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Home :: Archive :: 2000 :: May ::
Re: Secondary School Play Choice
The Shakespeare Conference: SHK 11.1081  Tuesday, 23 May 2000.

[1]     From:   Stuart Manger <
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        Date:   Monday, 22 May 2000 19:33:33 +0100
        Subj:   SHK 11.1076 Secondary School Play Choice

[2]     From:   Virginia Byrne <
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        Date:   Monday, 22 May 2000 16:01:24 EDT
        Subj:   Re: SHK 11.1076 Secondary School Play Choice

[3]     From:   Alan Pierpoint <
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        Date:   Tuesday, 23 May 2000 02:38:59 EDT
        Subj:   Re: SHK 11.1076 Secondary School Play Choice

[4]     From:   Marcus Dahl <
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        Date:   Tuesday, 23 May 2000 05:07:02 EDT
        Subj:   Re: SHK 11.1076 Secondary School Play Choice


[1]-----------------------------------------------------------------
From:           Stuart Manger <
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Date:           Monday, 22 May 2000 19:33:33 +0100
Subject: Secondary School Play Choice
Comment:        SHK 11.1076 Secondary School Play Choice

You mean no HAMLET????????

Definitely NOT Much Ado. Hugely over-rated in my view, and flawed.

If you really have to, then Othello. But, good grief, what an editorial
decision. Are they mad?

[2]-------------------------------------------------------------
From:           Virginia Byrne <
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Date:           Monday, 22 May 2000 16:01:24 EDT
Subject: 11.1076 Secondary School Play Choice
Comment:        Re: SHK 11.1076 Secondary School Play Choice

If I had to choose from the two offered i would choose OTHELLO have
taught both to my secondary  school Shakespeare class and I think
OTHELLO offers far more interesting people and relevant problems to
teenagers. BUT my suggestion is Richard the Third. THEY LOVE IT and it
offers a lot of discussion for them AND you can teach them a mini
English history course in the process

Virginia Byrne

[3]-------------------------------------------------------------
From:           Alan Pierpoint <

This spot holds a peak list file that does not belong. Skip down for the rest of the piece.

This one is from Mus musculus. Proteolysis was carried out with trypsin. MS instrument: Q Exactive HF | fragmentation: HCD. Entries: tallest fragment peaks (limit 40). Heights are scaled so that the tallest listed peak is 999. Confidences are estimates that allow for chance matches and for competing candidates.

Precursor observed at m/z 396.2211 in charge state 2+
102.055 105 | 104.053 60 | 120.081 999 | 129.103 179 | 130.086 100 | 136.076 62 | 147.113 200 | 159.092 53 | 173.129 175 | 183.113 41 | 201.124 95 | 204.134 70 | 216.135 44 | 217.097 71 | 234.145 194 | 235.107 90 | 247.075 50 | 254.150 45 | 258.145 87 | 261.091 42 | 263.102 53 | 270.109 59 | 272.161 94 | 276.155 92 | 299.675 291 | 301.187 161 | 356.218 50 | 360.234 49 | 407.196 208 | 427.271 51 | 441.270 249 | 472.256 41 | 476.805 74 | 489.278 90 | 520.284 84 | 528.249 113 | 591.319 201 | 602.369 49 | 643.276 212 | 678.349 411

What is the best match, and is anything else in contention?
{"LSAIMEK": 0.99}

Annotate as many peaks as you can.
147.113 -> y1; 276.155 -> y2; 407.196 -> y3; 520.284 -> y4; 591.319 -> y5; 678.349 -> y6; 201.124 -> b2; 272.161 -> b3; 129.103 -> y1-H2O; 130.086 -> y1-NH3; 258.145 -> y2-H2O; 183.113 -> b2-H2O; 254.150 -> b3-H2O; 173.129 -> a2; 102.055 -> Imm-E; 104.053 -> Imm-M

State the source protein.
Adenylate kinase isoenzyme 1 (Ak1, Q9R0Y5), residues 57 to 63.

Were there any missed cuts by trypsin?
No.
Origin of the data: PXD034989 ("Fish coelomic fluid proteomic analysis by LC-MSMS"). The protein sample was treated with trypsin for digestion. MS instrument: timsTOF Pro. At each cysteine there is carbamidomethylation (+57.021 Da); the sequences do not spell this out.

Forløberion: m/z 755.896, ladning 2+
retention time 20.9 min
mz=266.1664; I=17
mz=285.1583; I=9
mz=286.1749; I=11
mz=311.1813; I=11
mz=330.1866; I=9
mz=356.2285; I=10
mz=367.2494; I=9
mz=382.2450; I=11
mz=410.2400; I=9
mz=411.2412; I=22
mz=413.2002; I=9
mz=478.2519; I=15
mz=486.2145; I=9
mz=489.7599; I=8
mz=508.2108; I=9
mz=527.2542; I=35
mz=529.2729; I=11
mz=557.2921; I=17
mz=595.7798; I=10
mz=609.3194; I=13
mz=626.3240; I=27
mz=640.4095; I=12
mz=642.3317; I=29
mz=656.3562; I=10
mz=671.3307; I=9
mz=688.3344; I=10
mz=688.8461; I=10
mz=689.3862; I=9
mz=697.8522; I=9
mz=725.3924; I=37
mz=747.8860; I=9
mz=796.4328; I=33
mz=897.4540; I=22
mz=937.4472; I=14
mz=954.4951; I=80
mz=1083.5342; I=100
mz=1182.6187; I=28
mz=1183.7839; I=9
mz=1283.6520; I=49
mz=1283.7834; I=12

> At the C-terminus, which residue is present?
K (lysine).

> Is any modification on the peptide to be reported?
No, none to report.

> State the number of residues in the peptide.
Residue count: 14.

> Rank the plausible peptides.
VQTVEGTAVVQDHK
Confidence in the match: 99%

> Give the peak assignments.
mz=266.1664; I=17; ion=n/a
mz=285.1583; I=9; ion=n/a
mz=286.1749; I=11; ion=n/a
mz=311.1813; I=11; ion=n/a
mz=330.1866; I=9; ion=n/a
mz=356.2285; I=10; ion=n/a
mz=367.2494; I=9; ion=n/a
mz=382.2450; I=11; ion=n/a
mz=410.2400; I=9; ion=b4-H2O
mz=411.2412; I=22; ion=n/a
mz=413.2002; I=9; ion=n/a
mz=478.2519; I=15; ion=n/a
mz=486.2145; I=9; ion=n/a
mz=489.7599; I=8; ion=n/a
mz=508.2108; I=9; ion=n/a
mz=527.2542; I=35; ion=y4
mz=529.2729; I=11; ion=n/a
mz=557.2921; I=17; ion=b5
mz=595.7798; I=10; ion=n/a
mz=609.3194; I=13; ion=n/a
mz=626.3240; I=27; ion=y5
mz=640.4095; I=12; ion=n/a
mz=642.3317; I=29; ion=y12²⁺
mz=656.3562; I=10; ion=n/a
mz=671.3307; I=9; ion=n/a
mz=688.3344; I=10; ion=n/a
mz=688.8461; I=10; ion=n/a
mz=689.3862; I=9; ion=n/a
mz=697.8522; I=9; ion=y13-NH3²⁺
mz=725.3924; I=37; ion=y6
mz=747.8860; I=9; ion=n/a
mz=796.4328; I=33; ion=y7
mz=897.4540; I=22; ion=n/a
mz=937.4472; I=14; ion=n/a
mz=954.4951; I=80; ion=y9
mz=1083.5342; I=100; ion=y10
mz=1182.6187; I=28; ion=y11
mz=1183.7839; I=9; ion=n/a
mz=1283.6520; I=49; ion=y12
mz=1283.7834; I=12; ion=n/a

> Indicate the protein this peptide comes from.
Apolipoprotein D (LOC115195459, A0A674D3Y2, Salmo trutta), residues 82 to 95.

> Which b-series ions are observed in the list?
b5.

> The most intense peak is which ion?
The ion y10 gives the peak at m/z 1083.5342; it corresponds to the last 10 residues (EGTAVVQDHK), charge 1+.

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Date:           Tuesday, 23 May 2000 02:38:59 EDT
Subject: 11.1076 Secondary School Play Choice
Comment:        Re: SHK 11.1076 Secondary School Play Choice

Interesting choice.  The two plays meet at so many points:  the Italian
setting (at least in the first act of Othello), the military culture,
the diabolical villains, the drunken constabulary, the too-perfect
heroines and the credulous dupes that love them.  Of the two, (having
taught both at the high  school level), Much Ado gets my vote.  It's
great fun, and has a good video.  It also serves as an entry for
discussions of values and gender issues.  So might Othello; but I've
seen high school audiences laugh inappropriately at the ending, and I
don't blame them.  The death scenes in Othello strike them as phony, and
I haven't met the teacher that can get a high school class past
Lodovico's "Oh bloody period" line without breaking up.  I daresay the
kids have a point.  Its brilliant symbolic structure and vivid poetry
notwithstanding, Othello is a play of uneven quality and relatively
scant appeal for high school students.  Much Ado is a better play for
that age group, or (so I think) any other.   -Alan Pierpoint

[4]-------------------------------------------------------------
From:           Marcus Dahl <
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Date:           Tuesday, 23 May 2000 05:07:02 EDT
Subject: 11.1076 Secondary School Play Choice
Comment:        Re: SHK 11.1076 Secondary School Play Choice

RE: anthology...

King Lear surely? (though beware the different texts...)

For kids with no knowledge or 'scholars' with plenty... King Lear is the
highest art and the worst - Johnson didn't get it and Yeats misread it
and every poet since has been unable to avoid it. Even Schostakowitz
couldn't outdo it.
 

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